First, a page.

Over the weekend, approximately 80 current and former NYPD officers held a rally with activists in support of Colin Kaepernick, the former San Francisco 49ers quarterback who started a wave of national anthem protests last fall when he took a knee during the anthem to protest police brutality and systematic racism.
Kaepernick, who led his team to the Super Bowl in 2012, has not yet been signed by an NFL team. It appears he’s being blackballed by the NFL due to his protest.
NYPD Sergeant Edwin Raymond organized the rally, which was held in Brooklyn Bridge Park. Most of the officers who attended wore black T-shirts with the message “#IMWITHKAP” on the front.
“They said he disrespected law enforcement,” Sergeant Raymond said. “Well, I’m law enforcement, and he didn’t disrespect me.”
“What Colin Kaepernick did is try to bring awareness that this nation unfortunately has ignored for far too long,” Raymond told the New York Daily News. “And that’s the issue of racism in America and policing in America. We decided to gather here today because of the way he’s being railroaded for speaking the obvious truth.”
Frank Serpico, the legendary NYPD whistleblower who exposed police corruption in the 1970s and was later lionized on the big screen by Al Pacino, also attended the rally. Serpico isn’t a football fan himself, but he felt it was important to show his solidarity with Kaepernick anyway.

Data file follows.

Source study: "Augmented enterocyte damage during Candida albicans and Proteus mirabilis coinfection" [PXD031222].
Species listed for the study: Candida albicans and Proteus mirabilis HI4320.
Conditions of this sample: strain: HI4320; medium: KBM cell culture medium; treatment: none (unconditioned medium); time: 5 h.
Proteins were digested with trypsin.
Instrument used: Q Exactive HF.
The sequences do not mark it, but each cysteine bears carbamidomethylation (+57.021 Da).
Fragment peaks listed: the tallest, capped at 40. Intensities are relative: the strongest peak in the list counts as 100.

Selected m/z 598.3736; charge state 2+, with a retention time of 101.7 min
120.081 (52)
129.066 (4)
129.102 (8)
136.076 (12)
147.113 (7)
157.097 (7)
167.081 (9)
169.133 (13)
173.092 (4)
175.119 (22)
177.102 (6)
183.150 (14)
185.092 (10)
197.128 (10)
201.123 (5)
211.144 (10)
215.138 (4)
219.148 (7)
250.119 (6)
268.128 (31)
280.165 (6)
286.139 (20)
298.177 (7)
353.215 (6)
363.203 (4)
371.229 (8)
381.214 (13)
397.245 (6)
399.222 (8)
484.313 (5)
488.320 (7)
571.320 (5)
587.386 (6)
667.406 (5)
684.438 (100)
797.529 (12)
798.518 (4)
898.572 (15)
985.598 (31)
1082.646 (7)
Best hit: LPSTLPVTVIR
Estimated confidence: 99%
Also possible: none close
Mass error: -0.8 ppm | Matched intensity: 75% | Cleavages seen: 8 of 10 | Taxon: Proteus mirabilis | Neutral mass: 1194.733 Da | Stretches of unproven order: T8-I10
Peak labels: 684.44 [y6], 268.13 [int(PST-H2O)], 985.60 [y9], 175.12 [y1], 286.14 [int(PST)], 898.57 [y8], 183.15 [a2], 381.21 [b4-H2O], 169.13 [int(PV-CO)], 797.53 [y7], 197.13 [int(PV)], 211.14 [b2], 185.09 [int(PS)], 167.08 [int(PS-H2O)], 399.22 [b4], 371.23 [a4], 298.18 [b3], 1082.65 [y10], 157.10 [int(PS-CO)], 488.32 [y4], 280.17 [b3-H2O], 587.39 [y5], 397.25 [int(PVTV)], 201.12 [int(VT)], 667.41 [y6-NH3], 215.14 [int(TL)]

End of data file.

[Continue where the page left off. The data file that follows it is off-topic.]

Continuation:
“I am here to support anyone who has the courage to stand up against injustice and oppression anywhere in this country and the world,” the 81-year-old former detective told reporters.
Despite Kaepernick’s continued unemployment, the anthem protests are still spreading across the sports world — especially in wake of the white violent nationalist rally in Charlottesville earlier this month.
Seahawks defensive end Michael Bennett has already announced he will sit during the national anthem all season long, and in the past few days, white NFL players have joined in on the protests for the first time. Teams across the WNBA are also standing together, arms linked, during the national anthem to promote unity and send a clear message against racism.
Most critics who have expressed disagreement with the anthem protests have categorized them as “anti-police,” so it’s significant that so many officers showed their solidarity with Kaepernick and other protesters on Saturday.
“As members of law enforcement, we can confirm that the issues [Kaepernick] is saying exist in policing, and throughout the criminal justice system, indeed exist,” Raymond said.